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Exploring the Origins of Yoga Through Travel

February 5, 2018

Yoga is about freeing the mind and body from the restraints of everyday life. This can be achieved in a local studio or by going to a yoga retreat. A day at a yoga retreat, like this one held a year ago in Cornwall, or our retreat in Costa Rica last March, affords ample opportunities for rest, relaxation, and fun. For those who practice yoga, understanding its history is also a key part of being able to fully reap the benefits. While it is possible (and recommended) to read about yoga’s rich history, the best way to learn about the practice is to visit the country where it originated.

 India is where the foundations of yoga were created and developed. The Ministry of External Affairs recounts yoga’s heritage in India, noting how it is here that “the yogic system found its fullest expression.” According to historians, the origin of yoga is said to predate even the earliest civilisations on record. Shiva, according to yogic lore, is the first yogi or Adiyogi (the first Guru or Adi Guru). The Adiyogi then shared his life-changing knowledge of the seven sages (the legendary Saptarishis), who in turn brought these same teachings all around the world. Yet it was in India where yoga truly blossomed as a way of life, with a Saptarishi named Agastya carrying across the country the tenets taught by the first Guru.

For yoga practitioners the most important place to learn about the history of yoga is in Rishikesh. The holy city in the Himalayas has one of the world’s largest clusters of ashrams (Hindu monastery). One of the most important ashrams in Rishikesh is the Parmarth Niketan. This ashram, the largest in the area, is located on the bank of the Ganges River. Visitors can stay up to 15 days to practice and learn about the history of yoga. The site also offers teacher-training courses.
 

 

Another essential site is the city of Mysore (or Mysuru) in India. The city has been the home of Ashtanga yoga since the 1930s when the Maharaja of Mysuru started reviving ancient traditions, including yoga. The Maharaja-appointed Krishnamacharya (later dubbed “Father of Modern Yoga”) to cultivate yoga in the city. It is for this reason that yoga classes in the city are very popular and often sold out. If travelling to the region, make sure you book two months in advance and be prepared to practice with over 100 other students. While Ashtanga yoga is the most sought after in Mysore, there are many other yoga classes to attend in the city.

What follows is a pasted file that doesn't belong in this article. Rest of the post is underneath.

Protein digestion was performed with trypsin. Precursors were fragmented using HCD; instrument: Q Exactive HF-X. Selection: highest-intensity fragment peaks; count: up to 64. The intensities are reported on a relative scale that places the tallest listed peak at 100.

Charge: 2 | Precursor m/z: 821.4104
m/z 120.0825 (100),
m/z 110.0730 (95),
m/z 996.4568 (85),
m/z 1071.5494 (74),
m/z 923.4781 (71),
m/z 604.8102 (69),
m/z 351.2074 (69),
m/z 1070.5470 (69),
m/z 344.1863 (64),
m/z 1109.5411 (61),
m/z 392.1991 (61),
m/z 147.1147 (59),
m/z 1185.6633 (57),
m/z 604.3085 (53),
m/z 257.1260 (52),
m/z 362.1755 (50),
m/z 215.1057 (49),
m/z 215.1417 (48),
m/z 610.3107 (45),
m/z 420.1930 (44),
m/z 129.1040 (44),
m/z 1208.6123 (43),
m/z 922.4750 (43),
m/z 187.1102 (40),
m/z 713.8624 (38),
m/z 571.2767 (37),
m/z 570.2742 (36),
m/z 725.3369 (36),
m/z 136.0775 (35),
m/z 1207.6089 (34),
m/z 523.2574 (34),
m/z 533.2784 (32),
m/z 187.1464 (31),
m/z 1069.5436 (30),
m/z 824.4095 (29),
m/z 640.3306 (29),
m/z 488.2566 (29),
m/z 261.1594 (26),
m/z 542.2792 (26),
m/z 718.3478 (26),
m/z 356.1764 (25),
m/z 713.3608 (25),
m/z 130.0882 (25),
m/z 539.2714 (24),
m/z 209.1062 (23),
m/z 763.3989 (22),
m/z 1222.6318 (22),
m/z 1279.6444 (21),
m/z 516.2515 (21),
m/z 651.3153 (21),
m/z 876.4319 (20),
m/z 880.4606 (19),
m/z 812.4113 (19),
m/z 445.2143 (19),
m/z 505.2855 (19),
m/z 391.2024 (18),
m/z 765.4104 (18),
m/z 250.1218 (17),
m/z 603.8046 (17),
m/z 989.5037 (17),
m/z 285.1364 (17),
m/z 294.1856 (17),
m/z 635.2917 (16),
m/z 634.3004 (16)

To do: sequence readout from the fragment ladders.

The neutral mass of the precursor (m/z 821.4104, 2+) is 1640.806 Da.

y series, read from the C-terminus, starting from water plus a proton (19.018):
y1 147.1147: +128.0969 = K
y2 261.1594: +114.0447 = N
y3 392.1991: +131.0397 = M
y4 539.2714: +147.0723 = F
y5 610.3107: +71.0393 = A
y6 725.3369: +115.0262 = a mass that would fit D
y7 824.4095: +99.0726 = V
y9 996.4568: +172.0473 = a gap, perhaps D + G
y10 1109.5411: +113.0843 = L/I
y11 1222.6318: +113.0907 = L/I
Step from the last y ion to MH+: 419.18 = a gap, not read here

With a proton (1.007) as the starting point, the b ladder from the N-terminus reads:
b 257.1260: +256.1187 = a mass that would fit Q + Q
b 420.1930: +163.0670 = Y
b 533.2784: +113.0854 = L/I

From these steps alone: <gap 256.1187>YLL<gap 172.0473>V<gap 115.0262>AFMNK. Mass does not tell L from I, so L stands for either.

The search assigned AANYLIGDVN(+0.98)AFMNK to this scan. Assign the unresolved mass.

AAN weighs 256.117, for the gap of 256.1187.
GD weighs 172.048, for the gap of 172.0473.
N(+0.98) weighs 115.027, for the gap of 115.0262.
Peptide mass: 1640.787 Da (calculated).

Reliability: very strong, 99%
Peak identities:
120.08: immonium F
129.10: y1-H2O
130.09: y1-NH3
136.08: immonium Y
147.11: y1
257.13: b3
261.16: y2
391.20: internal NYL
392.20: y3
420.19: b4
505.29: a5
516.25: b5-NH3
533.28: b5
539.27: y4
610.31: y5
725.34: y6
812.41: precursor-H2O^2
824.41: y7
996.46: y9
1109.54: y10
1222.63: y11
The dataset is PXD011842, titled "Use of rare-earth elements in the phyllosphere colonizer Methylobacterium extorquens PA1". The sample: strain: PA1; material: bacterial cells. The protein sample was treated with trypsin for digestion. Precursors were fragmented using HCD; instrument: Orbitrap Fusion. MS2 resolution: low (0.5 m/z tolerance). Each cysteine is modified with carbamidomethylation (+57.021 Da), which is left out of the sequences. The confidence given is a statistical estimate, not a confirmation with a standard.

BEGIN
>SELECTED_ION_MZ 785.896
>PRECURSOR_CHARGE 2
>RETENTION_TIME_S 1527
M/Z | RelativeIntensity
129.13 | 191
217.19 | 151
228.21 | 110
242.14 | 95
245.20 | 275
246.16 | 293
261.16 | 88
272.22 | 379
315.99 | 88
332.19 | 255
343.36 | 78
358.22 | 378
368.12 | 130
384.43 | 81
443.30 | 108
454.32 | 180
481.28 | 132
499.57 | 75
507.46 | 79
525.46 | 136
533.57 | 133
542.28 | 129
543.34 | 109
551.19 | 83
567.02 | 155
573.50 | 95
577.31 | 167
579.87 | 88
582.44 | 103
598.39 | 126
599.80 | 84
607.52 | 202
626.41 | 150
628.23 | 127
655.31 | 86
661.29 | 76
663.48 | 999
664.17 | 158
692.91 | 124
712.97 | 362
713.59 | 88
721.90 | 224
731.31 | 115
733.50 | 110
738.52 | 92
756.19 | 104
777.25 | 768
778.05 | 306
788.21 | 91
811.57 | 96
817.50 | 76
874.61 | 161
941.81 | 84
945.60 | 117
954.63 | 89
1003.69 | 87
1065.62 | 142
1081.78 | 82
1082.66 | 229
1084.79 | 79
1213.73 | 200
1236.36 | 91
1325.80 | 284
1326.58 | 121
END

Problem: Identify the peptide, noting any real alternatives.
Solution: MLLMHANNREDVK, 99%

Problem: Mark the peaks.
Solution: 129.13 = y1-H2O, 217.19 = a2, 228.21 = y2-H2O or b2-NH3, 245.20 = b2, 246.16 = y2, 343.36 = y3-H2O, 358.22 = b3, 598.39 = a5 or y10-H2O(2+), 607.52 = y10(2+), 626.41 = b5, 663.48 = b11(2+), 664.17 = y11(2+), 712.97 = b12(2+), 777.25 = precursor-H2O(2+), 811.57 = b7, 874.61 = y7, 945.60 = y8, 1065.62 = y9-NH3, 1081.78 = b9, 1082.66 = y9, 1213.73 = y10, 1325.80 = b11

The final place to learn about yoga is in the city of Prune. This is where Iyengar yoga was developed. The yogi who established the practice was B.K.S. Iyengar. To bring his teachings under one roof, he established the Ramamani Iyengar Memorial Yoga Institute. Although the great yogi died in 2014, his legacy lives on, and practitioners can visit the institute and learn about this type of yoga. 

One of the great parts of travelling and practicing yoga is that it is truly a break from the world. Travellers should use the trip as an opportunity to discover new experiences. For example, one aspect of yoga that is often introduced is Mouna which translates as silence. Silence and self-mediation is a principle part of yoga, and is the perfect gateway to self-reflection. In modern society the ability to communicate without words has been lost. Foxy Bingo discussed how using body language can test your communication skills. While this may seem like a counterproductive way to interact while travelling, they state, “it might actually be quite calming to unplug and escape the noise”. Through Mouna, you can fully detach yourself from the world and observe it without partaking in its activities. This period of quiet reflection is not only good for communication, but also key for learning about the founding principles of yoga. 

We hope this article has inspired you to travel to India to learn about the history of yoga. 
 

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